It had been a nerve rattling day at the office and I was looking forward to the customary nap during the rather longish drive home. My life had been regulated in perfect harmony for more than four decades by the rule that professional work should be ‘done and dusted’ in the office and no ‘official baggage’ should ever be taken home. Then the unthinkable happened and things went topsy-turvy. My professional career took a turn steering me into the intricate mayhem of the corporate world. To my utter horror, I found that this world did not sleep, its working hours were regulated by ‘longitudes’ and speed had a totally different meaning closely related to Albert Einstein.

With typical Aquarian doggedness, I plunged into the fray, bearing weapons with names such as the smart phone, the tablet and the ‘notebook’ (not to be confused with the one made of paper). As weeks turned to months and months to years, realization burst upon me that I had become a prisoner to these devices – much like the unwitting traveller in the Arabian Nights, who piggy backed on an old man across the river only to discover that he couldn’t get his ‘load’ to dismount for the rest of his life.

It was with these thoughts that I dozed off, telling my ‘pilot’ (that’s my driver, who frequently succumbs to the notion that he is a fighter ace attempting to fly ‘under the radar’) to take it easy. Five minutes into the opening chapter of a wonderful dream that had something to do with Debbie Reynolds, I was jarred awake by the incessant ‘bottle opening’ routine of my cell phone and a voice at the other end, which my fuddled brain soon recognized as the admin guy, trying to drop a ‘hot potato’ in my lap. It took me over an hour of punching laptop keys, interspersed by outbursts on the phone to get things back on track, by which time I found that the car had arrived at its destination 15 minutes ago. Changing into more comfortable ‘duds’, I slipped out into the verandah and slumped into an easy chair overwhelmed by nostalgia.

There was once a golden time, when one went about life with nary a care. My world got up early (because it went to bed early), recharged itself through a vigorous stroll in the ‘next door park’ known to all and sundry as the Lawrence Gardens, returning to a simple yet inviting breakfast of Kashmiri Tea and ‘bakar khani’ (compliments of the shop inside Mochi Gate). The kids then went off to school (unless it was a weekend), while others headed out to their respective evocations, coming home (unencumbered by smart phones, tablets and notebooks) by early afternoon. Lunch was a mandatory family affair, followed by a short siesta and later, tea. Evenings were reserved for calling or receiving calls (nothing to do with communication enhancing devices), while the kids (joined by some adults, with the ‘child’ inside them alive and well) had fun playing games, which are now almost extinct. An early dinner, a stint around the radio (there was no television then) and everyone drifted into slumber land.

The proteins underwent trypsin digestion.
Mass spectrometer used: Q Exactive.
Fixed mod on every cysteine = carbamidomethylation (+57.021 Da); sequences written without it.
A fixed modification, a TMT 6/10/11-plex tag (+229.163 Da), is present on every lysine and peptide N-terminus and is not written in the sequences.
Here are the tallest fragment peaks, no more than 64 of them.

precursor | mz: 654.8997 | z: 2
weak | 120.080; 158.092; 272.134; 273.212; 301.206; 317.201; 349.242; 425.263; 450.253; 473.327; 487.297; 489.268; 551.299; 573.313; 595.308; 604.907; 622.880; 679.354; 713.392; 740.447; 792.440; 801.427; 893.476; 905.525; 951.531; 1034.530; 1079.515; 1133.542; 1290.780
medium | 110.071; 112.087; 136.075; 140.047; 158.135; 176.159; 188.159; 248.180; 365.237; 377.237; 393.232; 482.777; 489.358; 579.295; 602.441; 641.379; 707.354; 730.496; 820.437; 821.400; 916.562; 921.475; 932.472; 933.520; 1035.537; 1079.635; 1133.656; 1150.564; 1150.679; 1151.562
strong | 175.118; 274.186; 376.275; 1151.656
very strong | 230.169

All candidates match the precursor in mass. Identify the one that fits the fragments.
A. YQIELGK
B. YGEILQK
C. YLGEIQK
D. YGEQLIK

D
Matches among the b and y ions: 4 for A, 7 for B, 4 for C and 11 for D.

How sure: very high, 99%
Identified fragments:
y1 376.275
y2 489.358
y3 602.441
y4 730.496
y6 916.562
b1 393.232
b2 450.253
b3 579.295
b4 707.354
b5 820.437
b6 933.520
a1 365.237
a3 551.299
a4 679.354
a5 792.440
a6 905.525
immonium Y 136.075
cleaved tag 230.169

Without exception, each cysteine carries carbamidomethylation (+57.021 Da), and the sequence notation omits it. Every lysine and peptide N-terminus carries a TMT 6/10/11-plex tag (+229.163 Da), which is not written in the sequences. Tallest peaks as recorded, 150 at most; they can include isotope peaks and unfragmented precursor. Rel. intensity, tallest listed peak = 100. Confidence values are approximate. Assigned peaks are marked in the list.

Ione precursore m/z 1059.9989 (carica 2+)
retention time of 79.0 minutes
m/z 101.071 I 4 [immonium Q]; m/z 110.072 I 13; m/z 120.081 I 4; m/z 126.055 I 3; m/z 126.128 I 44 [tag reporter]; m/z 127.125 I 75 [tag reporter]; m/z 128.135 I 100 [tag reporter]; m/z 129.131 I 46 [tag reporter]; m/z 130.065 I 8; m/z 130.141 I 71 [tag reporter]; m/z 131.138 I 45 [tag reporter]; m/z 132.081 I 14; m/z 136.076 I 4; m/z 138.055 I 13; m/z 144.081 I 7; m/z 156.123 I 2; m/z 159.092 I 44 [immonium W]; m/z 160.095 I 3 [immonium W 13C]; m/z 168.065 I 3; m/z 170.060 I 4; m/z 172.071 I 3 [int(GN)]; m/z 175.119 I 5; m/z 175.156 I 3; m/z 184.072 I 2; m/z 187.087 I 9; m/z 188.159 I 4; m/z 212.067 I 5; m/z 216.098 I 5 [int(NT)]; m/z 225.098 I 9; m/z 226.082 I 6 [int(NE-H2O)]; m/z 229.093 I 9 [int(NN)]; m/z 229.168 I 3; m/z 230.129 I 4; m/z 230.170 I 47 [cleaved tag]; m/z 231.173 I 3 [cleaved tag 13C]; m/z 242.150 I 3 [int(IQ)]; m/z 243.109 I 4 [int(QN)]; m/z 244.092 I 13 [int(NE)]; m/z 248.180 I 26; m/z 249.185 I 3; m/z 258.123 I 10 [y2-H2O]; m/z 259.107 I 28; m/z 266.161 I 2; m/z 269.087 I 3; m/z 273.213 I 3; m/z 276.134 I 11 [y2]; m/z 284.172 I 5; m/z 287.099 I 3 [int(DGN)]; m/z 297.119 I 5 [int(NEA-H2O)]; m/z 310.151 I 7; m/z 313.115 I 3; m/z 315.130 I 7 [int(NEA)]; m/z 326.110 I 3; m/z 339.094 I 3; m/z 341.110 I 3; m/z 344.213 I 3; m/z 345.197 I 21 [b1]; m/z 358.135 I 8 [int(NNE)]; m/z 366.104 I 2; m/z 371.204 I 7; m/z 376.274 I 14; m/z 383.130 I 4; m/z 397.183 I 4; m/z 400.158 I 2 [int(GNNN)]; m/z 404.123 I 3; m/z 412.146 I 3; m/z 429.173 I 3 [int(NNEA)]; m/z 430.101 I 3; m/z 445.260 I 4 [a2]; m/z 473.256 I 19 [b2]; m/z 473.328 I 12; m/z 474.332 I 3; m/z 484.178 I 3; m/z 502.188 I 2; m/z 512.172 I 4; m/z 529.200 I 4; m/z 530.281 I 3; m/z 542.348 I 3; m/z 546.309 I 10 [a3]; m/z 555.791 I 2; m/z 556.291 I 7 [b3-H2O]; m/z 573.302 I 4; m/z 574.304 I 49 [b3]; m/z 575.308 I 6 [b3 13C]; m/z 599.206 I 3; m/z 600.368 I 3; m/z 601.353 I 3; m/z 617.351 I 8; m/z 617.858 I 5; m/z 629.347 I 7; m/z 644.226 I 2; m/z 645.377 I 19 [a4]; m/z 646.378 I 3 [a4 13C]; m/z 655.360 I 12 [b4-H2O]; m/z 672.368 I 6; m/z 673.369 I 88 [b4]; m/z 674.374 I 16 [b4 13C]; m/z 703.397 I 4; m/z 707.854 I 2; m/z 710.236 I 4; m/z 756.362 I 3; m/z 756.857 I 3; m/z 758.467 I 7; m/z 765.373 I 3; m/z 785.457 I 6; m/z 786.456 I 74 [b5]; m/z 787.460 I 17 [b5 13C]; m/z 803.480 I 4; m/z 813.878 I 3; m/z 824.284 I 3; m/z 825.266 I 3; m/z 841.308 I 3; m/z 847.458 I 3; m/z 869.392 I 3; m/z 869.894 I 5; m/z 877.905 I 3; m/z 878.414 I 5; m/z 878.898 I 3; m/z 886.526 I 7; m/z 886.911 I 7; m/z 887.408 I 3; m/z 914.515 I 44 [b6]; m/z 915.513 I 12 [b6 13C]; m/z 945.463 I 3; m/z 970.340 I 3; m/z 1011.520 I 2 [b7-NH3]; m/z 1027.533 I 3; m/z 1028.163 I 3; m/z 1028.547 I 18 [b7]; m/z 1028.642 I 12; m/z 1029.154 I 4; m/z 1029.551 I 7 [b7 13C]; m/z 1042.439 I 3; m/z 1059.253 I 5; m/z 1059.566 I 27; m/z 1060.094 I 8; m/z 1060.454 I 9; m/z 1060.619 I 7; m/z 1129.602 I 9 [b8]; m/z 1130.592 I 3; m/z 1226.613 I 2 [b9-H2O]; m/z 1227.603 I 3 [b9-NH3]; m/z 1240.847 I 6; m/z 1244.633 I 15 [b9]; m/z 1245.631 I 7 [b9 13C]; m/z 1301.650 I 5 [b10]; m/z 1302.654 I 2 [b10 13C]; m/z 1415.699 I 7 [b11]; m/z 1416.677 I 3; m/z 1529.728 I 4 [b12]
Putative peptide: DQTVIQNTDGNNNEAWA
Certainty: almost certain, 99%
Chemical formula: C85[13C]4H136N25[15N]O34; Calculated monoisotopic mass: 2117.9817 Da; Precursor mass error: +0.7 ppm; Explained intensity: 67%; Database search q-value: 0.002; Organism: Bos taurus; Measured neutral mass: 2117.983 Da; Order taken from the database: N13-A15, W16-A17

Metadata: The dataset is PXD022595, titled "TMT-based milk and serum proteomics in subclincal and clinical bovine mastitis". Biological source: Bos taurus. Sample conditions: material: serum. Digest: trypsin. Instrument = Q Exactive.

It was somewhere around this time that we received a pair of siblings from Netherlands – offspring of family friends that had something to do with Eindhoven and Phillips. In spite of my late uncle’s warnings, the young man decided to go for the celebrated kebabs of Gowalmandi and immediately suffered the consequences. We nursed him back to health with one member of our clan constantly by his bedside. It was a day before their departure that the female of the pair put the question to the assembled family. “Why”, she said “did we put ourselves into trouble and spend so much of our time in caring for her brother, when we could have simply put him in hospital”. I can still remember the young woman’s eyes cloud and spill over, when my aunt replied, “Because my dear, we have time to care”.

Regretfully enough, we have embraced modern corporate culture with all its force multiplication technology at a cost – stress and family. I for one have decided to do something about this before it is too late. I have decided to stay shy of my smart phone, my tablet and my ‘notebook’ on weekends beginning now – but hold on a second, I think I just heard a message notification on my smart phone – I’ll be right back.

READ MORE: Clear negligence

 

The writer is a historian.